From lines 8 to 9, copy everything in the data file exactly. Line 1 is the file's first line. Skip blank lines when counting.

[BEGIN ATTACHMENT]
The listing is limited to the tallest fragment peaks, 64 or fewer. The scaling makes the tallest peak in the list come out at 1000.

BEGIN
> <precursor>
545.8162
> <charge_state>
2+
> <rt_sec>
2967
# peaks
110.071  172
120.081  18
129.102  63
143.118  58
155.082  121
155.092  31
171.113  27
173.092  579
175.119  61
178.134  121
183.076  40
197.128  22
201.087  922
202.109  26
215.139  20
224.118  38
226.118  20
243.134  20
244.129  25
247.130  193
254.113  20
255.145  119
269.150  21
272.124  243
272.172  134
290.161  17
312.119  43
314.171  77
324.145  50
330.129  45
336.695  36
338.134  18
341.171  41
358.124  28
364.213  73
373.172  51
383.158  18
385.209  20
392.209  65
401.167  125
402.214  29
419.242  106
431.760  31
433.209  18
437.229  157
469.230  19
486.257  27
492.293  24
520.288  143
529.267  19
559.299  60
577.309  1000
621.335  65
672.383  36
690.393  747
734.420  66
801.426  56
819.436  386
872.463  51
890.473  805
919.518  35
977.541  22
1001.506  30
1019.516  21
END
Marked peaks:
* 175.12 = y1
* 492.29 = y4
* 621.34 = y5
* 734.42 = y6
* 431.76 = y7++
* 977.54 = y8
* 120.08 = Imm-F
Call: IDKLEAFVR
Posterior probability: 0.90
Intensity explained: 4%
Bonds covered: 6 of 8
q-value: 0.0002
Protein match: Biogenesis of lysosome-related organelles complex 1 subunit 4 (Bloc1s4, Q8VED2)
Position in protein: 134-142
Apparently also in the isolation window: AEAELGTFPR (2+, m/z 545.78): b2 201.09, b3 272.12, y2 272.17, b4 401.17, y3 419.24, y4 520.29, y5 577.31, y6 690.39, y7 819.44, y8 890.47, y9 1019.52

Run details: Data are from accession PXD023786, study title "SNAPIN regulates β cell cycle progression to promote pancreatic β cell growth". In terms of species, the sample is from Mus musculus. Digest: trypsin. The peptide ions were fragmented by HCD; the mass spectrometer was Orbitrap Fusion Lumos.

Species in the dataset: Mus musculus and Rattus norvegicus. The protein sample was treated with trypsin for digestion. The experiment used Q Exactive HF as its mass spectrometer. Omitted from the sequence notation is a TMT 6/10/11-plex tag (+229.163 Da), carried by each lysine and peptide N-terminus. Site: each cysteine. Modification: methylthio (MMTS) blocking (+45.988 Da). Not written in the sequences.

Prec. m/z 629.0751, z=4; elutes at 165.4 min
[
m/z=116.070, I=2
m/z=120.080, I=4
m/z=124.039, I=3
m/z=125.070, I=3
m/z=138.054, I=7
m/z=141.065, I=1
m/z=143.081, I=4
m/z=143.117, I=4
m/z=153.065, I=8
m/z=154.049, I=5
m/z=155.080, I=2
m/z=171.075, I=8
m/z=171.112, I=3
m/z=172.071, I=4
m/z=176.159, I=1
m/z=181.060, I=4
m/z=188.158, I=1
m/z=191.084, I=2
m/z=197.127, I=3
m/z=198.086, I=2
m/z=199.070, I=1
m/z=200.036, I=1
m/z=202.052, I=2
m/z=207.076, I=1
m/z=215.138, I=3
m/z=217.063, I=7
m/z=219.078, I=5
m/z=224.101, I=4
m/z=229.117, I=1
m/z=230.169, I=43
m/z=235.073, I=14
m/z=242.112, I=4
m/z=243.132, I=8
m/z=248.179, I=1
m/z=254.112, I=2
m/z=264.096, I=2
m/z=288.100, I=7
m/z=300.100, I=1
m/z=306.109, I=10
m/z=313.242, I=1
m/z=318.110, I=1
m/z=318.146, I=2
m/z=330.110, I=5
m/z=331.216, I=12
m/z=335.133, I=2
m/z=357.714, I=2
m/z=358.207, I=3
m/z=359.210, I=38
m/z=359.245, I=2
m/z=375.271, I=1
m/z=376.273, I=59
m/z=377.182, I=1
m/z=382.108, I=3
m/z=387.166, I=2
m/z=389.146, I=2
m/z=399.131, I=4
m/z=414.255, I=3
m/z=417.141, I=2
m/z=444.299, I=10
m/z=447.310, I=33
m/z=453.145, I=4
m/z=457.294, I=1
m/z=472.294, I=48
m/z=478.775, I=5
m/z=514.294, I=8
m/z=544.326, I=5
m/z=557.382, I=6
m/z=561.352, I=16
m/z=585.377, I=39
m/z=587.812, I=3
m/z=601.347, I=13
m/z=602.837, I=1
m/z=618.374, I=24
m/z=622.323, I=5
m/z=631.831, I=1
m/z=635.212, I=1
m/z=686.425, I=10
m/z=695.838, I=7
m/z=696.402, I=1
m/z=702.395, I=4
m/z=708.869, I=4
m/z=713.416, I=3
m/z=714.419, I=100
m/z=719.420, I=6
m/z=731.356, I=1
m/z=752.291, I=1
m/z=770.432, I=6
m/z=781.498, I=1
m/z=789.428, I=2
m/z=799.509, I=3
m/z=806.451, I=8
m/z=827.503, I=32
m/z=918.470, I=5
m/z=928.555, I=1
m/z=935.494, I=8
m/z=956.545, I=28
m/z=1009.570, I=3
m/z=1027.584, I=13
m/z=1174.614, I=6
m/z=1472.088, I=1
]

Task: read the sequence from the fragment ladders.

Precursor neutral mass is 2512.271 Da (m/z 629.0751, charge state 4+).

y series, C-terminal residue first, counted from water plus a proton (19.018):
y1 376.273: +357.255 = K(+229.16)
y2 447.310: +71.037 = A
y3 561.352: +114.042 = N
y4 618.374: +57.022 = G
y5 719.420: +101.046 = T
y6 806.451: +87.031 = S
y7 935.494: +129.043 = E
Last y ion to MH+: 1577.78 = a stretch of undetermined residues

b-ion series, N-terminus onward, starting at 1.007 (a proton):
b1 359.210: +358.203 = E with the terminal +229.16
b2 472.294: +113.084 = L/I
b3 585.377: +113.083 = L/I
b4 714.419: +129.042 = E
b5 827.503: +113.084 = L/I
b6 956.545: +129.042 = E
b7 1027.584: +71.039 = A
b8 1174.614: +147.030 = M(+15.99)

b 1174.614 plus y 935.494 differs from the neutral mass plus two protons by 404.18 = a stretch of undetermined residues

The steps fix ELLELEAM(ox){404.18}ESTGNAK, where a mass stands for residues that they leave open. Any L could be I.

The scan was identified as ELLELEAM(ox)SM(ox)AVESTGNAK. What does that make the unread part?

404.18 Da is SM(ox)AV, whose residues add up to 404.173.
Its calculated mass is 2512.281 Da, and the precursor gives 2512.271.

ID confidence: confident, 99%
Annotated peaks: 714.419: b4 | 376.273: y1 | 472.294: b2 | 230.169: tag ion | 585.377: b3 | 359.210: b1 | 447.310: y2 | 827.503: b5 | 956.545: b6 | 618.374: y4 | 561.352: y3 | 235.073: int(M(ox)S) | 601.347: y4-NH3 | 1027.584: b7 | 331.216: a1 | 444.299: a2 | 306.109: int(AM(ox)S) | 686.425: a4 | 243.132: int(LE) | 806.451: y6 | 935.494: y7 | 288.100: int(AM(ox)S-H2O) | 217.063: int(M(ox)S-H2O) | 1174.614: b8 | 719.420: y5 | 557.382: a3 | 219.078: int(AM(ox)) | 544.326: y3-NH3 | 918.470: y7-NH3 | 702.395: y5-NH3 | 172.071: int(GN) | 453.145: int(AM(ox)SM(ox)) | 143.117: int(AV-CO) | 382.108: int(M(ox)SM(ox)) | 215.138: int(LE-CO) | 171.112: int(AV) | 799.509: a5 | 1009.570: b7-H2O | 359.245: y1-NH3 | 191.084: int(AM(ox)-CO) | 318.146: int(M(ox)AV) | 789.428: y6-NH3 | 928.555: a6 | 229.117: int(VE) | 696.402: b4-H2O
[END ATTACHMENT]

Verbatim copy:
2967
# peaks